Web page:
Let’s dispel a myth right here and now: innovation is not a product of big budgets and information age technology.
In my experience, innovation comes from only one thing: Asking different questions to find different solutions.
And, innovation is almost always driven by scarcity. Some say, Necessity is the mother of invention. Others shorten that to Necessity is a mother. We get creative – we have to innovate – when solving problems using severely limited resources (time, money, manpower) or against constraints (rules, regulations, laws). These limitations force us to ask different questions. Questions such as: How can we get the result we need using our very limited budget? Rather then purchasing new software, how can we get better use out of what we have? How can we build social media presence without increasing the marketing budget? How can we get a good intern two weeks before the semester ends?
But, asking different questions, challenging the way we always do it, seeking solutions that our outside of the proven/accepted/traditional/approved routes is not the path to popularity. Different questions create solutions which create different results. The challenge is, us humans usually want the different (better) results using the same questions and same solutions. So we try to “innovate” by doing more of the same things and just throwing more resources at it.
That’s a major reason why small startups tend to be more innovative than large and established companies. They have to solve problems differently. They have no choice. And they aren’t locked into legacy. They are ok with different.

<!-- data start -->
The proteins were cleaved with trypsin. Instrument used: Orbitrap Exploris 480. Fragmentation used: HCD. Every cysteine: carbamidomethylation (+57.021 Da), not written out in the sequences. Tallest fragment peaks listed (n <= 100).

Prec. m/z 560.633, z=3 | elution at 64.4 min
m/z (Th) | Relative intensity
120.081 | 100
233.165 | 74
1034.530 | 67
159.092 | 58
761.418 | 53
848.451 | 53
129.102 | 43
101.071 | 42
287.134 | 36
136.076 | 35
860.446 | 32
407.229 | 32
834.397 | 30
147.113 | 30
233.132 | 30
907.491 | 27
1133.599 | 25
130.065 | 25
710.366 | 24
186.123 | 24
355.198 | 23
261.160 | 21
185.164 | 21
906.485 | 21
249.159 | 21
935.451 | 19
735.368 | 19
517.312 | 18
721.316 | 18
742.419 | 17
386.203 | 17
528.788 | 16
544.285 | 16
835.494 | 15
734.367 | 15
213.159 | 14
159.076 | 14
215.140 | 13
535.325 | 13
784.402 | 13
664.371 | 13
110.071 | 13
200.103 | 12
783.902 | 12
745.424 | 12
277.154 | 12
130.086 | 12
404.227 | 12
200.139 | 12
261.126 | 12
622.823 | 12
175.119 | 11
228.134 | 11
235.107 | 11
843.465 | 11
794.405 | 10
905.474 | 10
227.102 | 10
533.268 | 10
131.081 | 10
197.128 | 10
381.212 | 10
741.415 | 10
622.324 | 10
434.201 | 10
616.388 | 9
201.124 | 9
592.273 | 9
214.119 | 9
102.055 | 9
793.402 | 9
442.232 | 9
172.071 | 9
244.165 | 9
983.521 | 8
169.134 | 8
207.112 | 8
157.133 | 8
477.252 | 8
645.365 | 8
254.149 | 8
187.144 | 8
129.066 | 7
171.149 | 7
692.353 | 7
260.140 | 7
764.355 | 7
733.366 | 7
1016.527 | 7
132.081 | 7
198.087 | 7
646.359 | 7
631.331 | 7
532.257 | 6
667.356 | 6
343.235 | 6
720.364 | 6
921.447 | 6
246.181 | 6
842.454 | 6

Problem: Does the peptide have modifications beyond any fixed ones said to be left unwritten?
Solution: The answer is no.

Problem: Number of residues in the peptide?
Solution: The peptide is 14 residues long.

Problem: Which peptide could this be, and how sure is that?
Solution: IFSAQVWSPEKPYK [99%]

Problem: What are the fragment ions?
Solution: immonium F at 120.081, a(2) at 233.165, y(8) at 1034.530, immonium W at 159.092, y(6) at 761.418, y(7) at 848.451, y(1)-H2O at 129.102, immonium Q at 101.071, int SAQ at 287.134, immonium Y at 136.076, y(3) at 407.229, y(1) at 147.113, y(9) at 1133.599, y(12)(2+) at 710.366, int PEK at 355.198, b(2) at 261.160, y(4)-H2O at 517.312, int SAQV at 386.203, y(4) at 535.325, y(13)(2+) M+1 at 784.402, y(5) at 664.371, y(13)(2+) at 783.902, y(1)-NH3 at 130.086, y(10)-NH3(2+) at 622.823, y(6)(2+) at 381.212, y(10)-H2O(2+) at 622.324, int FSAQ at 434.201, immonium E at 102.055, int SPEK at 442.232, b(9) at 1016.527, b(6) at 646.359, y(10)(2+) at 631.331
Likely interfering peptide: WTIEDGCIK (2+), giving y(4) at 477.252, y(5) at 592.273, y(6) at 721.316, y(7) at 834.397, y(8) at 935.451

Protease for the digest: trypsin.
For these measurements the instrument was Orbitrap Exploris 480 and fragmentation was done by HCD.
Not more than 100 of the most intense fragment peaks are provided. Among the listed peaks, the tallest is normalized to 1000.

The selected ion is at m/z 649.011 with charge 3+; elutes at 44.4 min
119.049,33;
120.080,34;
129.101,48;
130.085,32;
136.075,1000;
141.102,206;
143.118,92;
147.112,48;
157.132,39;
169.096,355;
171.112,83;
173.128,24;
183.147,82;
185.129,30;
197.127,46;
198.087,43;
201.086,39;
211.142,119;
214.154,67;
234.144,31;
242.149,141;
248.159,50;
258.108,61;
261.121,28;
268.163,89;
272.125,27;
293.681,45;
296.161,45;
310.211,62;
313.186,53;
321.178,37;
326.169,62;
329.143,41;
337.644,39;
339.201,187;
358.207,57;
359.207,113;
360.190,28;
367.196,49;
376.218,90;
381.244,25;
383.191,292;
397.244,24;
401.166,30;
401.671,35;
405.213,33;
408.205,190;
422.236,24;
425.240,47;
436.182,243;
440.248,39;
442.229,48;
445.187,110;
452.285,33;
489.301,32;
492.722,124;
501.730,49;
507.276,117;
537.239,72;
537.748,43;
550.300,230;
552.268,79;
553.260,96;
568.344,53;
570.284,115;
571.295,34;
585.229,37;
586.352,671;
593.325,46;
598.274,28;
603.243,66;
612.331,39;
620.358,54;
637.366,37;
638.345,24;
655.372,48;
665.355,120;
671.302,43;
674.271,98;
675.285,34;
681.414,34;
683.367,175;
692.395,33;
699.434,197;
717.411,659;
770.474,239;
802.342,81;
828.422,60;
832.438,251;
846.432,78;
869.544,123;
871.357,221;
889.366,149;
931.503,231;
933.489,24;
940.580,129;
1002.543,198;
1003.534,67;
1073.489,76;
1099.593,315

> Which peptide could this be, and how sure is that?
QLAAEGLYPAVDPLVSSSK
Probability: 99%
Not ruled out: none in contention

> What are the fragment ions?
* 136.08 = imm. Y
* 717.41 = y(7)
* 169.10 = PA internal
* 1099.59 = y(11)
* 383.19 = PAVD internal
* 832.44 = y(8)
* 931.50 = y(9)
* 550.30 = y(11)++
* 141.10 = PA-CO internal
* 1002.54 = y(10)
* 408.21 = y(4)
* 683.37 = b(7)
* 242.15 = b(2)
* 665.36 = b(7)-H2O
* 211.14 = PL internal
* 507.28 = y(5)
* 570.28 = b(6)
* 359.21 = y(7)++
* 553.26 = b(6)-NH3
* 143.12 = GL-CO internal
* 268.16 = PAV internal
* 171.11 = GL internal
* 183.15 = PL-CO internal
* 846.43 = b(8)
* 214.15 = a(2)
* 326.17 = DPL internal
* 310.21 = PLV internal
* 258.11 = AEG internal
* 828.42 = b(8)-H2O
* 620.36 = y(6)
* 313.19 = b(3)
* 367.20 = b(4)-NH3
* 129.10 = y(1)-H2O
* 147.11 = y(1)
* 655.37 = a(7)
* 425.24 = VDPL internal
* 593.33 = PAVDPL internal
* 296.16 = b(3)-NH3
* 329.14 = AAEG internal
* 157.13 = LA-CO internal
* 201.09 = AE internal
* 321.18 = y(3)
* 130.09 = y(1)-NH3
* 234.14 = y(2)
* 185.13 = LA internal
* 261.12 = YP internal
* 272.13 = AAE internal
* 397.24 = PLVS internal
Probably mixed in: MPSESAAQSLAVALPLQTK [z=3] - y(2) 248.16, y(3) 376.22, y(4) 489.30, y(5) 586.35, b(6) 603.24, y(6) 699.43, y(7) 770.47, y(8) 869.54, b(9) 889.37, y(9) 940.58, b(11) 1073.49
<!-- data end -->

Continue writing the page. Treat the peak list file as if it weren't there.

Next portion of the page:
Again: innovation comes from asking different questions to find different solutions.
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You can stop reading right there. But I love music and it’s Friday and I wanted to share a quick music video highlighting of innovation driven be a lack of resources.
The first is from Van Canto, the world’s first (only?) a capella metal band. They do use a drummer but create all guitar and bass sounds solely with voice – very creative, innovative, and unique. (Clearly they were asking very different questions about what would make a great metal band.)
To make the video for the song Rebellion, the band posted a short clip on YouTube and asked their fans to: Listen to Rebellion loud, dress as Scottish People and film yourself headbanging and freaking around. You don’t have to sing, just have fun. If you can recruit some friends joining you – Great! The more, the better.
No budget, no problem. They did far better without. The result is fun, creative, built relationships with the fans, and cost almost nothing to make. Much different than all the big budget videos that ask the same questions and get the same answers as every other big budget video (yawn!). [Bonus HR question: how could you create an onboarding video just as cool, fun, and inexpensive?]